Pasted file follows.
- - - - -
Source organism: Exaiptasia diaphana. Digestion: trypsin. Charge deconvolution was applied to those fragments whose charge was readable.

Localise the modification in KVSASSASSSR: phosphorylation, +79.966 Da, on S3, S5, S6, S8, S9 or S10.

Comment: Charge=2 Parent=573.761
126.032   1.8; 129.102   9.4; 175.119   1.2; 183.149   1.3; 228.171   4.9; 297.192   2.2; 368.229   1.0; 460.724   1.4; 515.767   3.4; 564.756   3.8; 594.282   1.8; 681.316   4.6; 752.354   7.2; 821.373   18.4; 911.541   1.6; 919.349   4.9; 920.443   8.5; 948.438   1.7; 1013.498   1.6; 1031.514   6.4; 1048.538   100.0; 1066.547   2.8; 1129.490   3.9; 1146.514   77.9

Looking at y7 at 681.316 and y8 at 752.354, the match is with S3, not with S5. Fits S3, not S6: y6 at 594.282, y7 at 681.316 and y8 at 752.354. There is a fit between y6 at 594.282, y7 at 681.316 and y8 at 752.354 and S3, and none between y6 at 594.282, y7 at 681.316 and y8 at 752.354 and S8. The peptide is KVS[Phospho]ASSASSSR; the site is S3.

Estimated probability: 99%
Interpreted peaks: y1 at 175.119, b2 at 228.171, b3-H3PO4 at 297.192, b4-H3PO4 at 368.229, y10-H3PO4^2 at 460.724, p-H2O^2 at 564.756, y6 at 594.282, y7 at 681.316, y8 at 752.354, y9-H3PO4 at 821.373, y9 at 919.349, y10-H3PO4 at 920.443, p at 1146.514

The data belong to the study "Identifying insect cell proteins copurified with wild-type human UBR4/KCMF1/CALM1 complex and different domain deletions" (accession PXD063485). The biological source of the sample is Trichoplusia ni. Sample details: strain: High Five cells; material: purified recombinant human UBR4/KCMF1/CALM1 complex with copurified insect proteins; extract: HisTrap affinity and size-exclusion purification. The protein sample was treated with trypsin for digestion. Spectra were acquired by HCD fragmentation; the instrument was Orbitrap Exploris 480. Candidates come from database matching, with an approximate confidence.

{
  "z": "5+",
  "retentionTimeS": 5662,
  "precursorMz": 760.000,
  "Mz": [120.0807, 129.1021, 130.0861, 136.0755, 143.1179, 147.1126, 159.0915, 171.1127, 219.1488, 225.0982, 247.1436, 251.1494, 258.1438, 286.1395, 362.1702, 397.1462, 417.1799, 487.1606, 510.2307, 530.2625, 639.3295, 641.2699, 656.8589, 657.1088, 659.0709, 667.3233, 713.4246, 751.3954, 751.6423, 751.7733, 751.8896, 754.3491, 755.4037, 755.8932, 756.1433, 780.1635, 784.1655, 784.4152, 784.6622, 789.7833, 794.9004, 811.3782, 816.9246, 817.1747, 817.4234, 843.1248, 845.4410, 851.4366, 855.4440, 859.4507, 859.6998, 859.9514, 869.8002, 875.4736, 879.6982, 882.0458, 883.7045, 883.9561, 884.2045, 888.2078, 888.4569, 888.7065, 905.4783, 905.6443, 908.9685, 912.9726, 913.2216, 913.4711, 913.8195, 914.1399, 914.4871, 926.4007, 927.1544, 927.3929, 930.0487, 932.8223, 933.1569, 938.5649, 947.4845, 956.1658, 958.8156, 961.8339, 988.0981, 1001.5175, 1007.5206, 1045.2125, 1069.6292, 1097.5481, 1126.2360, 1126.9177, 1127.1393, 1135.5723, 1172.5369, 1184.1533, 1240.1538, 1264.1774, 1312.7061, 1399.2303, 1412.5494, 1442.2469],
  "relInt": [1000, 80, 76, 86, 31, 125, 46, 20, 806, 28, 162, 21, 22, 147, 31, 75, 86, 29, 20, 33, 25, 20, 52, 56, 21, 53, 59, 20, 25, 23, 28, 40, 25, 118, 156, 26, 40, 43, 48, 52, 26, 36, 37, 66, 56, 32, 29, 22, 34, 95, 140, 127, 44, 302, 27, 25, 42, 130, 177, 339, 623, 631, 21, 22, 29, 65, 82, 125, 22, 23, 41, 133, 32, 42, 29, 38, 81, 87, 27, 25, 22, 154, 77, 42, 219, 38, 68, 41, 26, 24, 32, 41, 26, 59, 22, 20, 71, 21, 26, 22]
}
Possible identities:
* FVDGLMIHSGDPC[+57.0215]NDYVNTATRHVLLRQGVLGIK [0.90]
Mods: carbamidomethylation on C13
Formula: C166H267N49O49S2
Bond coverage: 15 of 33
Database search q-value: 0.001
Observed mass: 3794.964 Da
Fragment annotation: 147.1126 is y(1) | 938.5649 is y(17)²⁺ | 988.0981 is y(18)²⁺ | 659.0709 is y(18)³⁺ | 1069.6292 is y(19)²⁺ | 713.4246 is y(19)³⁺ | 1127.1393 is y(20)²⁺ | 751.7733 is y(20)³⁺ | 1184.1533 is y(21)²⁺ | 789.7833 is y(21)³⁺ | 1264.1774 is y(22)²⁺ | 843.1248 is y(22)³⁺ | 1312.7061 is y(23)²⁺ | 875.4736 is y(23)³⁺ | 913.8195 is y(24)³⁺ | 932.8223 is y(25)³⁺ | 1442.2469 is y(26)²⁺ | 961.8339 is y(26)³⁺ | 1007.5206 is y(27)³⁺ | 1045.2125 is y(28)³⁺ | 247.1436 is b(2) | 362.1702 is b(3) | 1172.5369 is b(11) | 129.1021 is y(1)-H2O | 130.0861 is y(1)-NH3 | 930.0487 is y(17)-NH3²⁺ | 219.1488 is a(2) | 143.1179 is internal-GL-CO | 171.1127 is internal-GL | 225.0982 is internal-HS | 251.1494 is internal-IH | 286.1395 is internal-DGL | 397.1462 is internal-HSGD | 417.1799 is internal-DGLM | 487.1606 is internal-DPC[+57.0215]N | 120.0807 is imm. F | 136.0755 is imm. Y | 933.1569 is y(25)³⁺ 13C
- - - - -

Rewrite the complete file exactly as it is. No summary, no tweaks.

Source organism: Exaiptasia diaphana. Digestion: trypsin. Charge deconvolution was applied to those fragments whose charge was readable.

Localise the modification in KVSASSASSSR: phosphorylation, +79.966 Da, on S3, S5, S6, S8, S9 or S10.

Comment: Charge=2 Parent=573.761
126.032   1.8; 129.102   9.4; 175.119   1.2; 183.149   1.3; 228.171   4.9; 297.192   2.2; 368.229   1.0; 460.724   1.4; 515.767   3.4; 564.756   3.8; 594.282   1.8; 681.316   4.6; 752.354   7.2; 821.373   18.4; 911.541   1.6; 919.349   4.9; 920.443   8.5; 948.438   1.7; 1013.498   1.6; 1031.514   6.4; 1048.538   100.0; 1066.547   2.8; 1129.490   3.9; 1146.514   77.9

Looking at y7 at 681.316 and y8 at 752.354, the match is with S3, not with S5. Fits S3, not S6: y6 at 594.282, y7 at 681.316 and y8 at 752.354. There is a fit between y6 at 594.282, y7 at 681.316 and y8 at 752.354 and S3, and none between y6 at 594.282, y7 at 681.316 and y8 at 752.354 and S8. The peptide is KVS[Phospho]ASSASSSR; the site is S3.

Estimated probability: 99%
Interpreted peaks: y1 at 175.119, b2 at 228.171, b3-H3PO4 at 297.192, b4-H3PO4 at 368.229, y10-H3PO4^2 at 460.724, p-H2O^2 at 564.756, y6 at 594.282, y7 at 681.316, y8 at 752.354, y9-H3PO4 at 821.373, y9 at 919.349, y10-H3PO4 at 920.443, p at 1146.514

The data belong to the study "Identifying insect cell proteins copurified with wild-type human UBR4/KCMF1/CALM1 complex and different domain deletions" (accession PXD063485). The biological source of the sample is Trichoplusia ni. Sample details: strain: High Five cells; material: purified recombinant human UBR4/KCMF1/CALM1 complex with copurified insect proteins; extract: HisTrap affinity and size-exclusion purification. The protein sample was treated with trypsin for digestion. Spectra were acquired by HCD fragmentation; the instrument was Orbitrap Exploris 480. Candidates come from database matching, with an approximate confidence.

{
  "z": "5+",
  "retentionTimeS": 5662,
  "precursorMz": 760.000,
  "Mz": [120.0807, 129.1021, 130.0861, 136.0755, 143.1179, 147.1126, 159.0915, 171.1127, 219.1488, 225.0982, 247.1436, 251.1494, 258.1438, 286.1395, 362.1702, 397.1462, 417.1799, 487.1606, 510.2307, 530.2625, 639.3295, 641.2699, 656.8589, 657.1088, 659.0709, 667.3233, 713.4246, 751.3954, 751.6423, 751.7733, 751.8896, 754.3491, 755.4037, 755.8932, 756.1433, 780.1635, 784.1655, 784.4152, 784.6622, 789.7833, 794.9004, 811.3782, 816.9246, 817.1747, 817.4234, 843.1248, 845.4410, 851.4366, 855.4440, 859.4507, 859.6998, 859.9514, 869.8002, 875.4736, 879.6982, 882.0458, 883.7045, 883.9561, 884.2045, 888.2078, 888.4569, 888.7065, 905.4783, 905.6443, 908.9685, 912.9726, 913.2216, 913.4711, 913.8195, 914.1399, 914.4871, 926.4007, 927.1544, 927.3929, 930.0487, 932.8223, 933.1569, 938.5649, 947.4845, 956.1658, 958.8156, 961.8339, 988.0981, 1001.5175, 1007.5206, 1045.2125, 1069.6292, 1097.5481, 1126.2360, 1126.9177, 1127.1393, 1135.5723, 1172.5369, 1184.1533, 1240.1538, 1264.1774, 1312.7061, 1399.2303, 1412.5494, 1442.2469],
  "relInt": [1000, 80, 76, 86, 31, 125, 46, 20, 806, 28, 162, 21, 22, 147, 31, 75, 86, 29, 20, 33, 25, 20, 52, 56, 21, 53, 59, 20, 25, 23, 28, 40, 25, 118, 156, 26, 40, 43, 48, 52, 26, 36, 37, 66, 56, 32, 29, 22, 34, 95, 140, 127, 44, 302, 27, 25, 42, 130, 177, 339, 623, 631, 21, 22, 29, 65, 82, 125, 22, 23, 41, 133, 32, 42, 29, 38, 81, 87, 27, 25, 22, 154, 77, 42, 219, 38, 68, 41, 26, 24, 32, 41, 26, 59, 22, 20, 71, 21, 26, 22]
}
Possible identities:
* FVDGLMIHSGDPC[+57.0215]NDYVNTATRHVLLRQGVLGIK [0.90]
Mods: carbamidomethylation on C13
Formula: C166H267N49O49S2
Bond coverage: 15 of 33
Database search q-value: 0.001
Observed mass: 3794.964 Da
Fragment annotation: 147.1126 is y(1) | 938.5649 is y(17)²⁺ | 988.0981 is y(18)²⁺ | 659.0709 is y(18)³⁺ | 1069.6292 is y(19)²⁺ | 713.4246 is y(19)³⁺ | 1127.1393 is y(20)²⁺ | 751.7733 is y(20)³⁺ | 1184.1533 is y(21)²⁺ | 789.7833 is y(21)³⁺ | 1264.1774 is y(22)²⁺ | 843.1248 is y(22)³⁺ | 1312.7061 is y(23)²⁺ | 875.4736 is y(23)³⁺ | 913.8195 is y(24)³⁺ | 932.8223 is y(25)³⁺ | 1442.2469 is y(26)²⁺ | 961.8339 is y(26)³⁺ | 1007.5206 is y(27)³⁺ | 1045.2125 is y(28)³⁺ | 247.1436 is b(2) | 362.1702 is b(3) | 1172.5369 is b(11) | 129.1021 is y(1)-H2O | 130.0861 is y(1)-NH3 | 930.0487 is y(17)-NH3²⁺ | 219.1488 is a(2) | 143.1179 is internal-GL-CO | 171.1127 is internal-GL | 225.0982 is internal-HS | 251.1494 is internal-IH | 286.1395 is internal-DGL | 397.1462 is internal-HSGD | 417.1799 is internal-DGLM | 487.1606 is internal-DPC[+57.0215]N | 120.0807 is imm. F | 136.0755 is imm. Y | 933.1569 is y(25)³⁺ 13C